We had planned to meet Brian at the lake, but given his later start and inability to drive much of the road in his car, we weren't expecting to see him show up until sometime close to dark. Around 6:30, I groggily awoke, pulling on a sweater in the chilly air (is it ever warm at Lake Como in the afternoon?). Deciding it might be a good idea to wait outside so Brian would see me, I eventually poked my head out of the tent--only to see Brian truding the last few steps to the lake! Talk about absolutely perfect timing...I found out he'd had to park nearly at the beginning of the road. Also, with him never having packed in and camped overnight before, his pack was much heavier than necessary--around 60 pounds. And he'd still made it up the road well ahead of schedule! What a beast...
All of us now present, we began to make plans for Little Bear the next morning. We had already decided that none of us wanted to descend the Hourglass, a route Brad and I once swore we would never do. This left the most logical choice of a Tour de Little Bear involving a partial Southwest Ridge descent, much like Jeff had done a few months earlier. While we would still have to make the somewhat-dangerous upclimb of the Hourglass, this route would allow us to avoid two other dangers: descending the Hourglass, and being subjected to rockfall. Our plan to be at the base of the Hourglass at first light would also ensure that no parties were above us to knock rockfall down. I did not realize it at the time, but our climb would fall on Friday the 13th--perhaps not an ideal date for one of the most dangerous mountains around!
We found out that the group camped near us was also planning to climb Little Bear the next day. Chris, a solo climber from Denver, asked us if he and the two others--Casey and Blake from Missouri--could join us for the route. Brad and I were very uncomfortable with the idea of six of us being in the Hourglass at once, and we finally agreed that their group would come up half an hour later, giving us time to get up the Hourglass and most of the way to the summit. We planned for a 2:30 AM start time. After dark, Brad and I played cards a while, including such classics as "Go Bear", and Blackjack, betting with an ante of five Little Bears. Soon, we all went to sleep as best we were able.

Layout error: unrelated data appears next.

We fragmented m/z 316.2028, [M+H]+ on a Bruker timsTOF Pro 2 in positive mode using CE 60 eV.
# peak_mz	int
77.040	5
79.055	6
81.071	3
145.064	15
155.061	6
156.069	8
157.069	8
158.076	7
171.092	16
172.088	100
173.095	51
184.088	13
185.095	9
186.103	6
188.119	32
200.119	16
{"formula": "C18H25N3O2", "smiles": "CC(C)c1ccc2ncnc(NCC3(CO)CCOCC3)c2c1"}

The next morning, we set off in the dark, leaving at 2:45. Finding the waypoint I had taken for the turnoff, we headed up talus to the sketchy gully leading to the West Ridge. Slow, careful uphill progress along the right side of the gully got us to the notch, where we took a breather and enjoyed the nighttime views of the San Luis Valley. We'd noticed the other party already on their way up the gully, so we didn't linger long.
From here, we slowly picked our way along the side of the ridge, finding trail segments and cairns, only to lose them again. Lots of class 2+ and a few wrong turns later, we were nearing the base of the Hourglass. The other group had been gaining on us, and we watched them draw nearer as we gassed up on food and water. At last, it was go time.
shit just got real--in the 4th class section
I went first, with Brian in the middle and Brad taking up the rear. From the get-go, I took my time and made each move carefully, even though the initial section was only class 3. Higher up, we rounded a bend, and I could at last see the crux of the route--covered in cold, wet runoff, as we'd expected. Very carefully, we proceeded, picking our own lines, occasionally backtracking or downclimbing. At one point, I went to the right of the others, going directly up the wet stream, then trying to cut left. At one particularly scary move, I found myself with only one decent (but wet) handhold, with nearly-nonexistent footholds, and the only decent option a sloping ledge that was partially wet. For five minutes, I tried to figure something out, my hands getting colder and more numb by the second. At last, I braced myself and went for it, and thank goodness, my foothold stayed in place! My nerves somewhat shot, I upclimbed to a safer, dry area, and waited several minutes for my hands to warm. The worst was over, but we weren't out of the woods yet...
Brian and Brad negotiating the Hourglass
From here on, the route was actually pretty decent. Solid class 3 scrambling abounded, with occasional moves on looser class 2 junk. Even though the other group hadn't begun their upclimb yet, we were all especially cautious not to knock anything down--barring tiny stuff, it's doable with care. We crossed a few rock ribs, carefully making our way upward, and finally found ourselves at what looked to be the base of a gully leading right to the summit.
Brian and I nearing the summit (photo by Brad)
the Mama Bear traverse, seen while topping out on the Bear
We headed straight up the easy terrain, and right as I crested the top of the gully, golden sunlight reached me for the first time all day. Within moments, around 7 AM, all of us had topped out. Little Bear was ours, and damn, did it feel good.
We took some time to relax on the summit, waiting for the other party to join us. Brad decided to explore the first part of the LB-Blanca traverse, a route he'd considered doing at some point. Ten minutes later he returned, saying there was no way in hell he'd ever do that route! I wasn't surprised--it looks freaking scary, and I have no desire to do it in this lifetime. Our next objective, the Mama Bear traverse, looked tricky but more doable. We lounged on the summit a while, relaxing and joking and taking pictures. We'd been hearing the other group for a time, but hadn't seen them; to our surprise, Chris suddenly popped over the rightmost ridge we could see, just a short distance from the summit! The other two followed soon afterward, and we regrouped. Now for the Mama Bear...